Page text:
Thanks for Food
Summer is busy for just about everyone I know. There are the visitors, travel and of course camping–be it at music festivals or in the woods. And of course, we gardeners feel the frenzy of the season grow with the lengthening days. And this year, there’s been an added element that has taken up significant time: watering. With Ithaca and this part of the Finger Lakes region having experienced the worst drought in a long, long time… plants have been extremely thirsty.
Since we’re blessed with an overflowing source of water (Buttermilk Creek, from nearby Jennings Pond, which feeds beautiful Buttermilk Falls), we’ve generally been able to water without too much interruption. But we have needed to water a lot this summer.
Lots of five-gallon buckets carried from house to community garden and orchard.
Lots of extra time spent watering the gardens.
And yes, lots of mulching to keep that precious moisture in the ground.
And then there have been the browsers. Most of us are used to the rabbits and deer by now, and have fencing to hopefully keep them at bay–though my old deer fencing I put up when we first moved in is no longer worth its weight in thistles, and the rabbits enjoy leisurely jaunts into the garden for a kale feast. (New fence coming in the fall!)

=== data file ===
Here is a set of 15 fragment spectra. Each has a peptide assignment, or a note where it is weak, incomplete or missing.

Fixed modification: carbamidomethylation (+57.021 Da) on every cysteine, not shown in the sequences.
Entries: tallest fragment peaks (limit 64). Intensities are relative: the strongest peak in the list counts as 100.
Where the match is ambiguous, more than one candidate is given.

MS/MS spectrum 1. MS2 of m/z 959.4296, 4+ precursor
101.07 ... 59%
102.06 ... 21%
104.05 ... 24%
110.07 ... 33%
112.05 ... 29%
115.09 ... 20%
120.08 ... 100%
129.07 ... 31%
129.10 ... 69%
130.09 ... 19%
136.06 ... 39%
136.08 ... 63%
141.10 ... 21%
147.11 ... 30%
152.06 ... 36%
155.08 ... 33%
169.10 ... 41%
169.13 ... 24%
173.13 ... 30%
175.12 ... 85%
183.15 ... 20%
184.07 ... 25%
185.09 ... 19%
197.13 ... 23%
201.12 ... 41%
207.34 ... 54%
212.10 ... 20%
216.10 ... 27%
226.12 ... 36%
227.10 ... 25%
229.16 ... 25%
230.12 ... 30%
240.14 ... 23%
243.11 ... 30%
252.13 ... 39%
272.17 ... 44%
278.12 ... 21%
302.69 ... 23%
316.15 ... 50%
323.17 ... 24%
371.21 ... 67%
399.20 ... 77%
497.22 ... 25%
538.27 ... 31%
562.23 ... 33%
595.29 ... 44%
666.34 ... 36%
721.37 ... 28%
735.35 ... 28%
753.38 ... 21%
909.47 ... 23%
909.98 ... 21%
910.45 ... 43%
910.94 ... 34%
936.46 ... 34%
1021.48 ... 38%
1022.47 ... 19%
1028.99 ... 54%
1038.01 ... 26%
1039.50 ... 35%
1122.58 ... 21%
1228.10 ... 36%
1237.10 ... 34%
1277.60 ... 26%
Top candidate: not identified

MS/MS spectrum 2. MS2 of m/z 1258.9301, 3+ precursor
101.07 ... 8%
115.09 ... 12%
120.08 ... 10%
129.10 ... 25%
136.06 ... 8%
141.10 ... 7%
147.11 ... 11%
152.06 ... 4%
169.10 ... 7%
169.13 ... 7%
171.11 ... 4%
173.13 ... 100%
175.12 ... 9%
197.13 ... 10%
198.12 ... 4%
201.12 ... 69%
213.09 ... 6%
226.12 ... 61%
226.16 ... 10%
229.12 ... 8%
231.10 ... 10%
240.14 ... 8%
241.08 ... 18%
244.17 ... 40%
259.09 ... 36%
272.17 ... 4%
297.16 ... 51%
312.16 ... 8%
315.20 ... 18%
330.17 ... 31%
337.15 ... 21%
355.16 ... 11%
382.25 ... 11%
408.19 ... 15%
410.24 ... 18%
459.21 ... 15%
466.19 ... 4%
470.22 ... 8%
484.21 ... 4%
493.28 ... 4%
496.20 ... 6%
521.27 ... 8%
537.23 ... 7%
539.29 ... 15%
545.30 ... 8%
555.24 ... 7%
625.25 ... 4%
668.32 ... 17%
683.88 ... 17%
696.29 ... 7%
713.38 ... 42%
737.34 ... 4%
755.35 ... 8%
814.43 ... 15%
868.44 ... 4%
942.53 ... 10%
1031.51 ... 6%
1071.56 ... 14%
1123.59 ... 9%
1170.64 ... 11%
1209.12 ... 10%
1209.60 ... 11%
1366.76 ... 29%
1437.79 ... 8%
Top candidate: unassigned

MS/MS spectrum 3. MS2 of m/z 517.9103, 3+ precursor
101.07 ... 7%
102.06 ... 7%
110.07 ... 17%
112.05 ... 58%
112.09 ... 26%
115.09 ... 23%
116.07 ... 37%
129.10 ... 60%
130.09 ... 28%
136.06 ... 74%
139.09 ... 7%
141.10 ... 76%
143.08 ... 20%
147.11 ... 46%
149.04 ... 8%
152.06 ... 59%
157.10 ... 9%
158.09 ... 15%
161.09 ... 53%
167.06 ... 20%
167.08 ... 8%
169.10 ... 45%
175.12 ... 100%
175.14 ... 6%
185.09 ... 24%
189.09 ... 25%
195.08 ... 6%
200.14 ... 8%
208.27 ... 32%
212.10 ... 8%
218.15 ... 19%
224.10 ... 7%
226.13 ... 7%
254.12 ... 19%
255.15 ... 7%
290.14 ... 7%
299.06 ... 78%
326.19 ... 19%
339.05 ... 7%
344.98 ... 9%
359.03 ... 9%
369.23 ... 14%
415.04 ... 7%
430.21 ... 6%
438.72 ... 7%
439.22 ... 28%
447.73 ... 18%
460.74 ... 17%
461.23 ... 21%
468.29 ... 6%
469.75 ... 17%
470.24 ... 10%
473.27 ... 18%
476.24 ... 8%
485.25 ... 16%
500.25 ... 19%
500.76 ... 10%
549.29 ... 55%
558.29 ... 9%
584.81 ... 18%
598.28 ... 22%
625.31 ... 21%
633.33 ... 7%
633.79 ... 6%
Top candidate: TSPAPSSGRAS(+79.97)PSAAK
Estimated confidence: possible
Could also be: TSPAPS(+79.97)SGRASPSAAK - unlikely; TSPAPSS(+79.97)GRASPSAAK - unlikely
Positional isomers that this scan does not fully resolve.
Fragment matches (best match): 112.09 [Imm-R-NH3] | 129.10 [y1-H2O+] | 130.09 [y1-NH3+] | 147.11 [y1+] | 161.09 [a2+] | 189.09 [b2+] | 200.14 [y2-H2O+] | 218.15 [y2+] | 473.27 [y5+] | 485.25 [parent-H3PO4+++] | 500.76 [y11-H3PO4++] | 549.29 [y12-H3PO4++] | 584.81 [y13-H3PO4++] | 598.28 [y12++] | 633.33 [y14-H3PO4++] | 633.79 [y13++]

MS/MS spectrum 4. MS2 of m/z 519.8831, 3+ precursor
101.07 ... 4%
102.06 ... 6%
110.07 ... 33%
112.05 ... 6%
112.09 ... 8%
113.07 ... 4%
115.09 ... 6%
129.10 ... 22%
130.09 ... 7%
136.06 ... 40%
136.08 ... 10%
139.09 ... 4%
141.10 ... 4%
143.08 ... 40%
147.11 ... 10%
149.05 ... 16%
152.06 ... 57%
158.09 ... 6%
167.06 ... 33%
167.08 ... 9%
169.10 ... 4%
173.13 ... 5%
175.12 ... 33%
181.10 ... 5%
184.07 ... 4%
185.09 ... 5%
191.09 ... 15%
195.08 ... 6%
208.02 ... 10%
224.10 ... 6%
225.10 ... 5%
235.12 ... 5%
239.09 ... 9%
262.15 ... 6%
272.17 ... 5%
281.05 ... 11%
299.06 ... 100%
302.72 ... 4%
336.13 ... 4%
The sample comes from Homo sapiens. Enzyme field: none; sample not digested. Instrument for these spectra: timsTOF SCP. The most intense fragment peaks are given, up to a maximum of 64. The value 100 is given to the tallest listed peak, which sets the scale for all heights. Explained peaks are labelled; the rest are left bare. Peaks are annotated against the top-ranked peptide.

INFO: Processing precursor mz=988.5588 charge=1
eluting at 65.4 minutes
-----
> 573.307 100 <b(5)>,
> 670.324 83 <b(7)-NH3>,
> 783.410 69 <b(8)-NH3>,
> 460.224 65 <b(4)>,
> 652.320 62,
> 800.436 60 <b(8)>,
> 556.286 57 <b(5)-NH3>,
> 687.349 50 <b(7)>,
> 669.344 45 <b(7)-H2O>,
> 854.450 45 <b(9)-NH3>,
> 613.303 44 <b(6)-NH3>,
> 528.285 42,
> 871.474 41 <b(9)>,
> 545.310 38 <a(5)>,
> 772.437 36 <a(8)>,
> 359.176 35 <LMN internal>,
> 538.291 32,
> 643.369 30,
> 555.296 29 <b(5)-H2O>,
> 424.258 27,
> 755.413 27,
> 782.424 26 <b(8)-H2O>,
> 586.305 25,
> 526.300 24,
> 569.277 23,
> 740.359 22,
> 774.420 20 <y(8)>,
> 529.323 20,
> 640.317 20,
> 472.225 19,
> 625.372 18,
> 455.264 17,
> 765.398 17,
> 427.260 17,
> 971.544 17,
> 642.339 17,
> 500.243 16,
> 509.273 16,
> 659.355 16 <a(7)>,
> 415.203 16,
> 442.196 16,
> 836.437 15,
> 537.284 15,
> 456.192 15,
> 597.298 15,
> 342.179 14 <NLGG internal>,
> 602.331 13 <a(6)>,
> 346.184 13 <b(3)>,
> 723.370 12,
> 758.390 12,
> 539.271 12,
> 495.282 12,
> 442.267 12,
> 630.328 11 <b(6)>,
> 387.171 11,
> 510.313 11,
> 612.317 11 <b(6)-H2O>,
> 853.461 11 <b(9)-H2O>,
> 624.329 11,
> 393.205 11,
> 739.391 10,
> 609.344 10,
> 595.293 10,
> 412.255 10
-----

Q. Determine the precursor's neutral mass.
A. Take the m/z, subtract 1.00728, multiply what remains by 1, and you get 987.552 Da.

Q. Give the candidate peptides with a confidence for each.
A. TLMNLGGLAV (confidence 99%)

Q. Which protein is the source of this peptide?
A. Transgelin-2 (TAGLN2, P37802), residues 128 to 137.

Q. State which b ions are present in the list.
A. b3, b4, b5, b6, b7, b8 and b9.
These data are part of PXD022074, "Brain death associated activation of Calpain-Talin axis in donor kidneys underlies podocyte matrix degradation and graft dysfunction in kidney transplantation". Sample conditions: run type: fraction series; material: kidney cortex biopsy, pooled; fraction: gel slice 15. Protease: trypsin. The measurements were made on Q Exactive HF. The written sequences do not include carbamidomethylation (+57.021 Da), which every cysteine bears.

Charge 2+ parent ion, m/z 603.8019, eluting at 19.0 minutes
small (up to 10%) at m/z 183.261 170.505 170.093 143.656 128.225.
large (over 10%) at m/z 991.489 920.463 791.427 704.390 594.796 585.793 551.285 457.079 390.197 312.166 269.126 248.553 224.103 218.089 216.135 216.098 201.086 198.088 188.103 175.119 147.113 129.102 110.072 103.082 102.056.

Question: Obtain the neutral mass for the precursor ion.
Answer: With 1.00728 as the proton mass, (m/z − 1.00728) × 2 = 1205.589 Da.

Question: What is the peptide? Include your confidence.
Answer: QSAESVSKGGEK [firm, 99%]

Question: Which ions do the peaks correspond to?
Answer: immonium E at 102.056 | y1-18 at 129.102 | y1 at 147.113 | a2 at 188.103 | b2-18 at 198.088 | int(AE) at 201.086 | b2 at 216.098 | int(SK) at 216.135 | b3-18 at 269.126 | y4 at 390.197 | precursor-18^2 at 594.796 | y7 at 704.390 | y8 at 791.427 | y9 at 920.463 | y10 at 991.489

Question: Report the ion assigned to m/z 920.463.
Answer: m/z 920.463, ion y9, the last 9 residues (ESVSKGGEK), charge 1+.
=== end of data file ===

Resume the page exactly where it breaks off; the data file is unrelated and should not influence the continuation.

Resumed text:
But as the gardens mature and are more productive, everyone else notices too.
Like the voles, who took out all of my calendula, echinacea and bush bean plants. And have done damage to countless others.
Like the rats, who, in my neighbor Steve’s backyard, have taken to climbing up his corn stalks, nibbling at the base of an ear till it falls, when their little hooligan gangs devour every tasty kernel.
kids eating peas.
Not that it’s all been for naught, of course. Earlier in the summer, the snap peas were the only snack my 17-month-old daughter would eat for weeks on end… she’d toddle over, pull off a pod, take a nibble, and discard for another one. The lettuce and kale are always such a treat, contributing to fresh salads early on. And experimenting with perennial veggies like Turkish rocket, bronze fennel and sea kale, along with my first-year asparagus bed, has been both fun and delicious.
We’ve been sharing cherry tomatoes around the village, with plenty more varieties at the early stages of ripening. And of course, plenty of zucchini being pickled and otherwise put up for colder times. Looking forward, the winter squash and corn in my “two sisters” beds (since the rabbits got the beans) are looking promising as well.
More than anything, these trials continuously impart in me a great respect and thanks for all those who subsistence-farmed in the past, and who continue to feed so many throughout our world today–especially those who do so with minimal chemicals and poisons.
And we’re of course always thankful to the earth for giving us whatever ends up on our plates at the end of the day.
And, an update from 12 White Hawk Ln:
(the new house on the block)
The front of #12, with the balcony that many of the White Hawk kids (and some adults) cannot wait to play on
Rear view: south facing wall full of windows, with an awning just yearning for some grape vines…
This is the first floor with pex tubing for the in-floor radiant heating, pre-concrete
The concrete has been poured!